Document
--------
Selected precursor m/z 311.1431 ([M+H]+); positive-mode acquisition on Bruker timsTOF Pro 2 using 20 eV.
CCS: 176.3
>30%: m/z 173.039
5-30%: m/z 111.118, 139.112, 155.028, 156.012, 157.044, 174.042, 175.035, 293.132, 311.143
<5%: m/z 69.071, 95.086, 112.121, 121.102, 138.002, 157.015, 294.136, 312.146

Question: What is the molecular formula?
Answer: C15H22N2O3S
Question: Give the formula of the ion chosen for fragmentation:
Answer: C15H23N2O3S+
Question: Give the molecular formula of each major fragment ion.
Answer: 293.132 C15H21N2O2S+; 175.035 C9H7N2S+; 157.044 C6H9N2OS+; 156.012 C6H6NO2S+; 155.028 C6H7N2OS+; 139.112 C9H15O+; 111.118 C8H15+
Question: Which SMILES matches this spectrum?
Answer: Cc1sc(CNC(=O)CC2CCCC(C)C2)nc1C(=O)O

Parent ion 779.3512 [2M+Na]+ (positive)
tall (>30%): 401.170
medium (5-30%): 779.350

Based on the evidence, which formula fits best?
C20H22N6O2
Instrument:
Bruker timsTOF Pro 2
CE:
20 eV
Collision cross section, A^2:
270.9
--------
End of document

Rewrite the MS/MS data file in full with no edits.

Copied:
Selected precursor m/z 311.1431 ([M+H]+); positive-mode acquisition on Bruker timsTOF Pro 2 using 20 eV.
CCS: 176.3
>30%: m/z 173.039
5-30%: m/z 111.118, 139.112, 155.028, 156.012, 157.044, 174.042, 175.035, 293.132, 311.143
<5%: m/z 69.071, 95.086, 112.121, 121.102, 138.002, 157.015, 294.136, 312.146

Question: What is the molecular formula?
Answer: C15H22N2O3S
Question: Give the formula of the ion chosen for fragmentation:
Answer: C15H23N2O3S+
Question: Give the molecular formula of each major fragment ion.
Answer: 293.132 C15H21N2O2S+; 175.035 C9H7N2S+; 157.044 C6H9N2OS+; 156.012 C6H6NO2S+; 155.028 C6H7N2OS+; 139.112 C9H15O+; 111.118 C8H15+
Question: Which SMILES matches this spectrum?
Answer: Cc1sc(CNC(=O)CC2CCCC(C)C2)nc1C(=O)O

Parent ion 779.3512 [2M+Na]+ (positive)
tall (>30%): 401.170
medium (5-30%): 779.350

Based on the evidence, which formula fits best?
C20H22N6O2
Instrument:
Bruker timsTOF Pro 2
CE:
20 eV
Collision cross section, A^2:
270.9